Miso, Pork, and Walnut Dip for Vegetables Recipe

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Vicky Wasik

Why It Works

  • Pork, nuts, onions, and more tame miso's salty-savory intensity just enough to make it perfect as a flavorful dip.

By blending miso with pork, walnuts, and onions, you can create a deeply flavorful and savory Japanese-style dip that's perfect for raw and cooked vegetables. A little bit goes a long way, so once you have some in the refrigerator, you'll be able to eat it with many meals.

Recipe Facts

Active: 20 mins
Total: 20 mins
Makes: 1 cup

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Ingredients

  • 1/4 cup walnuts (1 ounce; 30g), toasted
  • 1/2 cup dark miso (4 1/2 ounces; 130g), such as aka, hatcho, or mugi (see note)
  • 2 tablespoons (30ml) mirin (see note)
  • 1 teaspoon (4g) sugar
  • 2 tablespoons (30ml) homemade or instant dashi (see note)
  • 1 tablespoon (15ml) vegetable oil
  • 1/4 cup minced yellow onion (1 3/4 ounces; 50g), from about 1/4 medium onion
  • 1/4 cup ground pork (1 3/4 ounces; 50g)

Directions

  1. Using a mortar and pestle or food processor, crush walnuts until fine and crumbly (some small chunks are okay).

  2. In a small bowl, stir together miso, mirin or sake, sugar (see note), and dashi. Set aside.

  3. In a small saucepan, heat oil over medium heat until shimmering. Add onion and cook, stirring, until softened and translucent, about 3 minutes. Add pork and cook, breaking it up into small bits with a spoon, until browned, about 6 minutes. Stir in walnuts.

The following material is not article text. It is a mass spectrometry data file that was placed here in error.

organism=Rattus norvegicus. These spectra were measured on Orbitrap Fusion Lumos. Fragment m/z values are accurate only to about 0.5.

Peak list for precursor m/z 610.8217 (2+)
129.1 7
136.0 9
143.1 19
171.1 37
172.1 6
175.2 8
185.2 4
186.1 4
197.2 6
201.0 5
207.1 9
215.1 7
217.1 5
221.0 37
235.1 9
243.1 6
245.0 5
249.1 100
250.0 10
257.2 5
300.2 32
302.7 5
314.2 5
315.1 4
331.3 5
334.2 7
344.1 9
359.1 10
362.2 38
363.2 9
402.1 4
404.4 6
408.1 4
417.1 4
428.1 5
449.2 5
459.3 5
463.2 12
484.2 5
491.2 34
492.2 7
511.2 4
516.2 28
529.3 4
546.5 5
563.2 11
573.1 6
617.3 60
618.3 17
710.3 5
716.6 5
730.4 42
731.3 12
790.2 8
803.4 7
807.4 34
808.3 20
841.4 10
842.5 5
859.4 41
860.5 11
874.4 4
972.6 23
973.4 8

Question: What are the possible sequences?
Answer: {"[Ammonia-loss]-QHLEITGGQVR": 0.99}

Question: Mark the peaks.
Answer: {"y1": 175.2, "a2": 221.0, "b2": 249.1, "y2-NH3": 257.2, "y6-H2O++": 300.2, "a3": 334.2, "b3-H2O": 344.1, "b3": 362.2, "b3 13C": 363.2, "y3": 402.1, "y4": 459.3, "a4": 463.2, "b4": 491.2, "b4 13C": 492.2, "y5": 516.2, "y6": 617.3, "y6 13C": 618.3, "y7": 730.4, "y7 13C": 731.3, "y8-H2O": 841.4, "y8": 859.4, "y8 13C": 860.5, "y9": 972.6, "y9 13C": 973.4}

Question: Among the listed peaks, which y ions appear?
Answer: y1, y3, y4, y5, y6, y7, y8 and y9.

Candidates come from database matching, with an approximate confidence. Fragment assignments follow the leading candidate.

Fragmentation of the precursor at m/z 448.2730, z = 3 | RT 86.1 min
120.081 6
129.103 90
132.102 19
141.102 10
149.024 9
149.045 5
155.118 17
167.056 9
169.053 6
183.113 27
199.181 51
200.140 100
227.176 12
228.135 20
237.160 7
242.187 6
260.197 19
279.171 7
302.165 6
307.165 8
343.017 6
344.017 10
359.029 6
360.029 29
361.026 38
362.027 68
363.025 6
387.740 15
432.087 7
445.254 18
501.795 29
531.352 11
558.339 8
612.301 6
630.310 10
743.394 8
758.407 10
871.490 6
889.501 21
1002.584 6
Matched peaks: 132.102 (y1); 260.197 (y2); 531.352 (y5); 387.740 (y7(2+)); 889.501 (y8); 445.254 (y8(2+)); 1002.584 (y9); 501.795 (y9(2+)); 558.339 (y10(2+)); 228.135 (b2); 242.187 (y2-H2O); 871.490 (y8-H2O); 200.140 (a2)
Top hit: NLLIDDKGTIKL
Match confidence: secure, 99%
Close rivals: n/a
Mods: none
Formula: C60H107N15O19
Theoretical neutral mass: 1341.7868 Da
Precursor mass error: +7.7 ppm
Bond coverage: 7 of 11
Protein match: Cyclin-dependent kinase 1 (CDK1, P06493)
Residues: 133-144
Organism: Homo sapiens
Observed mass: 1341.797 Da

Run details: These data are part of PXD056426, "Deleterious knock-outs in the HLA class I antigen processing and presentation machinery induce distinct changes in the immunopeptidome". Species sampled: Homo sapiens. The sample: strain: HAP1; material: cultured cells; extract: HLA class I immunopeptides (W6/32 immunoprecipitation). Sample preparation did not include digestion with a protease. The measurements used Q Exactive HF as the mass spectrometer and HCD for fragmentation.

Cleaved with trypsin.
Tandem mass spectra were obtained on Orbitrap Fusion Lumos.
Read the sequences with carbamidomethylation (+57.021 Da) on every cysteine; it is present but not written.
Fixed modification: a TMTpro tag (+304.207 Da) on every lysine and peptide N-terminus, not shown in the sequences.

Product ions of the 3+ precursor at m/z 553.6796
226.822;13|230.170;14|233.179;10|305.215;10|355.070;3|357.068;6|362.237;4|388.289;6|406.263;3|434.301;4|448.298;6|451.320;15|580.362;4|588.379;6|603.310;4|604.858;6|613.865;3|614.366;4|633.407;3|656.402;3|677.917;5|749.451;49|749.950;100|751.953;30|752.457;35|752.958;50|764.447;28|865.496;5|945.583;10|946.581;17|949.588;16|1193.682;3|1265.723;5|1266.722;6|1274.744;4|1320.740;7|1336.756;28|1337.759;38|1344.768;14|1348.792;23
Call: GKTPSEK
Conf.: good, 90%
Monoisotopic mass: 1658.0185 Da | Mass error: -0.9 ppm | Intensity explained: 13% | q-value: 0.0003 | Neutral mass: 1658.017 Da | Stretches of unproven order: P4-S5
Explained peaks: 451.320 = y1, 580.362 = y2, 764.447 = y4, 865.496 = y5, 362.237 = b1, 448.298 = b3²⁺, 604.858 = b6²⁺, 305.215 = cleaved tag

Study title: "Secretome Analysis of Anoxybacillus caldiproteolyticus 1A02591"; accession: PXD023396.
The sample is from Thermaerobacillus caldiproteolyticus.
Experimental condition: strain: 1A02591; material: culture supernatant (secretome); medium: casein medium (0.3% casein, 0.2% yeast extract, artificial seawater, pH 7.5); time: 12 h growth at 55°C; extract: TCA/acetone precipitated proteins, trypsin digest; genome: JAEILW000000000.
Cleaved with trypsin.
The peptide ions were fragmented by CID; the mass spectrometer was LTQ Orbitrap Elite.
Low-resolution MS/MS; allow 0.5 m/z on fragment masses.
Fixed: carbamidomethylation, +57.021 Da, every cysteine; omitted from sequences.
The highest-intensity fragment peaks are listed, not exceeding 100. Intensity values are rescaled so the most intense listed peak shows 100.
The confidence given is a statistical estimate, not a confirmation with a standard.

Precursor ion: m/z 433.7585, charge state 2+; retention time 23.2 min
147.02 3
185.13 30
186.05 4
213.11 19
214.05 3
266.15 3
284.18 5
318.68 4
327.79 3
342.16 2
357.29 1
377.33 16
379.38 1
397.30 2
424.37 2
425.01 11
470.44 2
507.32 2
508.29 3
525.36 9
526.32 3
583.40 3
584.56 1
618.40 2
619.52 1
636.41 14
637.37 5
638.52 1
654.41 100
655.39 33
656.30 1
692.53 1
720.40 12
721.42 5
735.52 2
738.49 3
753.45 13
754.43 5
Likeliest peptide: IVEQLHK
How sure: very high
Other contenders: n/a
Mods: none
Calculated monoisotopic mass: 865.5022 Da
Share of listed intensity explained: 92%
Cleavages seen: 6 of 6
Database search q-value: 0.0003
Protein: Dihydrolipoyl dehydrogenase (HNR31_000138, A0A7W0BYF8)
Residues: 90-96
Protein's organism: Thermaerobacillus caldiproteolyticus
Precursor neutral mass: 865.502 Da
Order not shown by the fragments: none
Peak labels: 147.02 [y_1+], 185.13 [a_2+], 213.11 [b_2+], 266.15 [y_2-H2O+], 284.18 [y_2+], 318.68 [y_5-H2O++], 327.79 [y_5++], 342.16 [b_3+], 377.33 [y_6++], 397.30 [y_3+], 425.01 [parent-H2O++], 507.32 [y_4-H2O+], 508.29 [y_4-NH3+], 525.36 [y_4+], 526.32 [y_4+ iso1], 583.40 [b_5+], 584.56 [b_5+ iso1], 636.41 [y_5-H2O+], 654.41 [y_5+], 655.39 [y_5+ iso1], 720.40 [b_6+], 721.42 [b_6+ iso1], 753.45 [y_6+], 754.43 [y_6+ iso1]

4. Stir in miso mixture and cook, stirring, until reduced to a thick paste, about 3 minutes; lower heat as necessary to prevent scorching.

  5. Scrape miso dip into a bowl, then serve with raw or cooked seasonal vegetables. The dip will keep up to 1 week in an airtight container in the refrigerator.

Special equipment

Mortar and pestle or food processor

Notes

Most supermarkets will carry red (aka) miso, but if you have access to a Japanese specialty market, try out some soybean (hatcho) or barley (mugi) miso, as these offer unique flavors to the dish. The former is made only with soybeans, as opposed to standard miso, which is typically made with a mix of soy and wheat or other grains. (Think of it as the difference between tamari and shoyu.) If you prefer, you can use 2 tablespoons (30ml) of sake along with 1 additional teaspoon (4g) of sugar in place of the mirin in this recipe. If using powdered dashi, reconstitute it according to the package instructions before adding it to the recipe.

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